Now that our bishops have announced the 32 members they appointed to the commission (which can all be read here), what have we learned?
Which voices have they collectively decided to include, exclude, over-represent, and under-represent?
(Note: when I talk in this article about “our bishops,” I refer to their collective decisions, understanding that many individual bishops may have wished things were more one way or another.)
First, a couple observations.
In terms of leaders of unofficial caucuses, the commission includes the general manager of the Good News caucus (Rev. Tom Lambrecht, who is also a member of the Wesleyan Covenant Association Council), another member of the WCA Council (Rev. Jessica LaGrone), the Executive Director of the Confessing Movement (Patricia Miller), the executive director of the Reconciling Ministries Network (RMN), the main caucus seeking to overturn the UMC’s traditionalist values on marriage and sex (Matt Berryman), a current RMN board member (David Nuckols), and a former RMN board member (Brian Adkins). Furthermore, the congregation of which Nuckols is a member, as well as those pastored by Adkins and the one pastored by another commissioner, Rev. Donna Pritchard, are all formally affiliated with RMN, in open violation of longstanding church law.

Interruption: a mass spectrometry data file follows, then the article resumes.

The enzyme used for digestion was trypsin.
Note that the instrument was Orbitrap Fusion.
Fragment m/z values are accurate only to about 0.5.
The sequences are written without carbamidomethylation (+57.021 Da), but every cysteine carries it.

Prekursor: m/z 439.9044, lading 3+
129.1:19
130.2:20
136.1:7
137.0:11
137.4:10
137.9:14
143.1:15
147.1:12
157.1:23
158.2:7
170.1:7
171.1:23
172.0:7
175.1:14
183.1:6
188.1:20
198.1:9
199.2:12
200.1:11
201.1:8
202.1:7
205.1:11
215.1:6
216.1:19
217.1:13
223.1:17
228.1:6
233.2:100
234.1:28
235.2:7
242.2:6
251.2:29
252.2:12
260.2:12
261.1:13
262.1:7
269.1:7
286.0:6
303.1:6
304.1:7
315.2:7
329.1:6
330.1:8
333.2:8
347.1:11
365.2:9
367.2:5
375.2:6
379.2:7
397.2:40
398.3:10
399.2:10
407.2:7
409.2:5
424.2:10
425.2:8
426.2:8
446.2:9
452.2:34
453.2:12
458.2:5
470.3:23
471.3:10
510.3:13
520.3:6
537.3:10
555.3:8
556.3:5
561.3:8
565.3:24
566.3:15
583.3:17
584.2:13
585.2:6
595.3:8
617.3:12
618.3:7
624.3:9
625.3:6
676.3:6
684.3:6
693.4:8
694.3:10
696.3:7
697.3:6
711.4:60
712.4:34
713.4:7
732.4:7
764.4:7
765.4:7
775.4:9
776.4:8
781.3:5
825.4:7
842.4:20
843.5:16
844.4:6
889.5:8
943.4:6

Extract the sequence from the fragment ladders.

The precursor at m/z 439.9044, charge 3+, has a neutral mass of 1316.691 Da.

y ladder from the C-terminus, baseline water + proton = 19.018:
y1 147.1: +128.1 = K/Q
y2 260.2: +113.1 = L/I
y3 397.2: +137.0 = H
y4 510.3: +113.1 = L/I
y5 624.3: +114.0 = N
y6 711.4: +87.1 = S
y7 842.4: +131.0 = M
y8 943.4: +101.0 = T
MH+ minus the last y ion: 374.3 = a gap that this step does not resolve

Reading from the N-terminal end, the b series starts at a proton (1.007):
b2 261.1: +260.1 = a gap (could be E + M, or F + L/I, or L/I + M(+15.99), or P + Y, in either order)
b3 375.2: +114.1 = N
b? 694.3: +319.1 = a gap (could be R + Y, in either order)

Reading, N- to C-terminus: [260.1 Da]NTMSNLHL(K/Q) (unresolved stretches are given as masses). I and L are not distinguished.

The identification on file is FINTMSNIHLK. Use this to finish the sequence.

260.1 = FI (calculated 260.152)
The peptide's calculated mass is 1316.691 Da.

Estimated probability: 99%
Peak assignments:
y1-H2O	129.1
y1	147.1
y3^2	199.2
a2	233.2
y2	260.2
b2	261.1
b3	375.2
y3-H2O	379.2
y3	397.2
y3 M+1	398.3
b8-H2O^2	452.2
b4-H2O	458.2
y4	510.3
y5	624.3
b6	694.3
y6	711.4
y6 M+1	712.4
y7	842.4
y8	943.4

Someone has already noted that the bishops (other than the moderators) are split between six men and two women, while the other members are split evenly, 12 men and 12 women.
So who have our bishops chose to especially privilege on this commission?
Many were surprised to hear of how the bishops included so many of their own on this commission.
Of the commission’s 21 recently named members who are clergy, six serve as senior pastors of a congregation (ranging in sizes), one serves as an associate pastor, two serve as general-agency employees, two serve as annual-conference employees, one serves as a caucus staffer, one serves as dean of a seminary chapel, and eight are active bishops (in addition to the three moderators). Half of the bishops serve on the Council of Bishops executive committee. Two of the clergy are deacons.